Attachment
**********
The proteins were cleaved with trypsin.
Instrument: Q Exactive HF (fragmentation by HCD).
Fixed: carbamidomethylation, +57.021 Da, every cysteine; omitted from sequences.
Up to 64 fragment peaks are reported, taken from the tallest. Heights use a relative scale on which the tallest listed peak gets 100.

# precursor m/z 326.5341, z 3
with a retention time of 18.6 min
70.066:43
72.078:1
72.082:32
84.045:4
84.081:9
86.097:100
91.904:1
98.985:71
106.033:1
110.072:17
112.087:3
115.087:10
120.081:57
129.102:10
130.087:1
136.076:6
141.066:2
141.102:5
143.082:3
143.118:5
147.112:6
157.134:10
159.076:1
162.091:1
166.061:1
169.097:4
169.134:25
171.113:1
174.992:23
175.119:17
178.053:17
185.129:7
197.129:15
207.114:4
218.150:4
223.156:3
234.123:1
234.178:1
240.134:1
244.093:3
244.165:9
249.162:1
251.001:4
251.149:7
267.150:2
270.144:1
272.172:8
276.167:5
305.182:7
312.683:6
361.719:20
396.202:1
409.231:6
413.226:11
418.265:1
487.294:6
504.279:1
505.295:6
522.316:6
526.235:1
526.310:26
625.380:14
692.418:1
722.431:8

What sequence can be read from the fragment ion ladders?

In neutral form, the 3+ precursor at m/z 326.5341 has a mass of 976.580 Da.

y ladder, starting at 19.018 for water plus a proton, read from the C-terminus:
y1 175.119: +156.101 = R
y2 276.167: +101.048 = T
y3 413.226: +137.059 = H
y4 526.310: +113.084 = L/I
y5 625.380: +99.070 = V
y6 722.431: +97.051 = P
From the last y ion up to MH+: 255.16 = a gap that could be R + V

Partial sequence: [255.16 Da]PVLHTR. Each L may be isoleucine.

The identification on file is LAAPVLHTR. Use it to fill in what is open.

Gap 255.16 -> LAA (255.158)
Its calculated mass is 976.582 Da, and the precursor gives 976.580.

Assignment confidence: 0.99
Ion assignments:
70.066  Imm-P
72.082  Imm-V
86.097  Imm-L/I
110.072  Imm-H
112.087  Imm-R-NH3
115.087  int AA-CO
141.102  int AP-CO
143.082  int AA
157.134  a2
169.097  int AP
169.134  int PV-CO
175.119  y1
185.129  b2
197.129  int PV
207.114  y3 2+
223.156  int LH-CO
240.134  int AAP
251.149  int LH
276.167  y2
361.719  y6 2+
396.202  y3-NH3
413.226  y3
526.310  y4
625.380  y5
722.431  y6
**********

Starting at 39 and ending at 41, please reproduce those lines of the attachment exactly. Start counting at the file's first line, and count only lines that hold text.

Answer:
197.129:15
207.114:4
218.150:4